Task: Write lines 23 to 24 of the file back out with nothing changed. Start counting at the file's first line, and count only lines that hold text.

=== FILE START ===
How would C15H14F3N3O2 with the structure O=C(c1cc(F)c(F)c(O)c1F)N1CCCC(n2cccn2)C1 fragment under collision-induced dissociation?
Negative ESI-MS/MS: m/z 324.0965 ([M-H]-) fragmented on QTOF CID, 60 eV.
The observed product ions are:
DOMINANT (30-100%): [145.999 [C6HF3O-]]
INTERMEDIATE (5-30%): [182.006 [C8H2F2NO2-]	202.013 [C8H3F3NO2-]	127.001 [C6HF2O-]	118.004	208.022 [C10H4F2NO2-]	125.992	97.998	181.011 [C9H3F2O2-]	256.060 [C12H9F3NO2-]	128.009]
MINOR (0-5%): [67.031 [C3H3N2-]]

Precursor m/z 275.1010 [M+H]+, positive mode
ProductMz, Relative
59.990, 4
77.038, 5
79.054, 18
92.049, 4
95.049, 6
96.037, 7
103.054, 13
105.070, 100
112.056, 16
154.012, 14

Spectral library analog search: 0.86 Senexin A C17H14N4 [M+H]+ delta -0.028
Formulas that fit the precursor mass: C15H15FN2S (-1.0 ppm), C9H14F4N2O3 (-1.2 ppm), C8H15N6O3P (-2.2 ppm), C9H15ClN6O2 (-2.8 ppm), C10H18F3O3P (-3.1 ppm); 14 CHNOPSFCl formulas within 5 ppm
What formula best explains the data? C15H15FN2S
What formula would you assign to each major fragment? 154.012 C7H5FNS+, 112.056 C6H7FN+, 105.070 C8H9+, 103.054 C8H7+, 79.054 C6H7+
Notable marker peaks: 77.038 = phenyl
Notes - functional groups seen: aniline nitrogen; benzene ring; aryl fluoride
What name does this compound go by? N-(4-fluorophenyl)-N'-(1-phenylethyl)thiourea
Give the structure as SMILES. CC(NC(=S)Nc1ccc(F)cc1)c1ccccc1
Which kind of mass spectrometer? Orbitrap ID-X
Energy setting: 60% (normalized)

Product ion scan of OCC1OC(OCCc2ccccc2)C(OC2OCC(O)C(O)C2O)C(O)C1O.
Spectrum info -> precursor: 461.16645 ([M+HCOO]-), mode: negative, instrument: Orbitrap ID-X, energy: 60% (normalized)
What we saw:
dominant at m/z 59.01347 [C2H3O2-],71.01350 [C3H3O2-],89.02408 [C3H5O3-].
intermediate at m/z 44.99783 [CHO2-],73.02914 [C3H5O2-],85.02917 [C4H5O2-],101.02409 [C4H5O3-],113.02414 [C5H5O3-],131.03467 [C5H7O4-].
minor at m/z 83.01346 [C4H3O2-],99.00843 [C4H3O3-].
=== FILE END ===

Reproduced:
Notable marker peaks: 77.038 = phenyl
Notes - functional groups seen: aniline nitrogen; benzene ring; aryl fluoride